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The lingering Sonny Liston mystery and more of the week's best sportswriting

Plus, why Brooks Koepka is known as ‘the twat in the hat’… affectionately.

Source: TheSopranosTVSeries/YouTube

1.  “See that attractive barmaid over there? She was asking about you”. Brooks now has this little smile. “Oh yeah?” he goes, so I told him: “Yeah, she said you look like a tw*t in that hat”.

‘He gives me a funny look and asks, “What is a tw*t?” Bloody hell. Americans. So I go, “It’s a cool dude, Brooks, a cool dude”.

In the Daily Mail, Riath Al-Samarrai speaks to the people closest to golf’s new apex predator.

2.To his own fans, his relative unpopularity has to do with American and western European chauvinism and the reluctance of privileged fans from traditional tennis countries to see a Serb gate-crash the glass tower of Nadal and Federer. To everyone else, it has to do with Djokovic being kind of smug and needy and stressful to watch, and the way he seems like he’s a little too desperate for you to like him…”

Brian Phillips examines why Novak Djokovic still can’t win hearts and minds even with 16 Slams to his name, for The Ringer.

American Boxer Sonny Liston Sonny Liston in London in 1963. Source: PA Archive/PA Images

3. Just 104 seconds into the fight, which took place in the tiny town of Lewiston, Maine, Liston went down after an apparently innocuous punch that few people at ringside even saw. The infamous ‘phantom punch’ enraged Ali – who screamed at the downed Liston to get up and continue. “You’re supposed to be so bad! Nobody will believe this!” he cried. Sprawled flat on his back, Liston would roll and stumble and then roll again. That scene, of Ali imploring Liston to get up, would produce one of the most iconic photographs in sports history.”

An iconic image is merely a snapshot of this expertly-pieced-together tale, by the BBC’s Gareth Evans, of the ongoing mystery that shrouds the death of Sonny Liston, ‘the last great investment the mob made in boxing’.

4. ”The only down side to being a commentator around (the England football) squad these days is the embarrassment of the Snarly Army that follow the flag to helpless cities like Porto. None of the inebriated foot soldiers hell bent on their mission to ‘drink all your beer’ share much in common with Eton and Oxford-educated Rees-Mogg.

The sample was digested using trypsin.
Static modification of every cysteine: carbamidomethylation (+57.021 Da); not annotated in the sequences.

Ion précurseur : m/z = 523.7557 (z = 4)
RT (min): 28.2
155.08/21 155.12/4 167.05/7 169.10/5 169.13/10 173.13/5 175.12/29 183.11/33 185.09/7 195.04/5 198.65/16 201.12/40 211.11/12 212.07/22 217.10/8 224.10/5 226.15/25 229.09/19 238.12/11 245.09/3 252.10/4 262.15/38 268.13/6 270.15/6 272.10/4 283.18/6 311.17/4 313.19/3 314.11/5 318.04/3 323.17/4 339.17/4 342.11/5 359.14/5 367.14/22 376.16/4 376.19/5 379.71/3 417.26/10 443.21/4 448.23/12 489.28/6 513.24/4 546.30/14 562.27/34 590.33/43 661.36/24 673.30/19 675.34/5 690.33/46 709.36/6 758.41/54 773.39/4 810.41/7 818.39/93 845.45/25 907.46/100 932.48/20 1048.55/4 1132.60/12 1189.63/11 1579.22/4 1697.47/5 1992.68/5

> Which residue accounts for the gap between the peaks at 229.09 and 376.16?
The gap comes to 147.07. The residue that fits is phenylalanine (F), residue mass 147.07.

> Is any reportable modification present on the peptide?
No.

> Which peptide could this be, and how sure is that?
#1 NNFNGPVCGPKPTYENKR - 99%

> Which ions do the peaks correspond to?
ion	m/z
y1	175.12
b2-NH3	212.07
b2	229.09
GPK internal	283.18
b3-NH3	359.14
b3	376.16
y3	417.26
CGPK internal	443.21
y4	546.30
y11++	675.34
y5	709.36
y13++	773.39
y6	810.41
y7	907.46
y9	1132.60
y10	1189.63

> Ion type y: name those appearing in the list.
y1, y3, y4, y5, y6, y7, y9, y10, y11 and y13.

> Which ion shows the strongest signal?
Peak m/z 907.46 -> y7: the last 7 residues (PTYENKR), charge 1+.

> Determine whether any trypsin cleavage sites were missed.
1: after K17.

Except one thing. They don’t ‘get’ sport either.They don’t even sing football songs very often. Their only ditty that refers to a specific player tells us that Harry Maguire ‘he drinks the vodka, he drinks the jagers’. Er, no he doesn’t. It’s a song that totally misrepresents both the individual and the team ethic. It’s a thought as far removed from the culture that Southgate has cultivated than the notion that they might be playing for Brexit Britain or to ‘fuck the IRA’.”

Clive Tyldesley rails against Jacob Rees-Mogg’s effort to claim political points for the Brexiteers after England’s Cricket World Cup win, for Football 365.

5. “My friend Stephen Mehigan and I once mowed that lawn with the avidity of Augusta National greenkeepers tending azaleas, burrowing out two holes that we filled with empty Batchelors Beans’ cans so we could while away summer playing a golf that was more putt than pitch. At least they haven’t touched the front gate over which Cork’s own Borg and McEnroe produced so many eternal rallies. Yet.”

Dave Hannigan visits the place where his love of sport was kindled, in the Irish Times.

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About the author:

Sean Farrell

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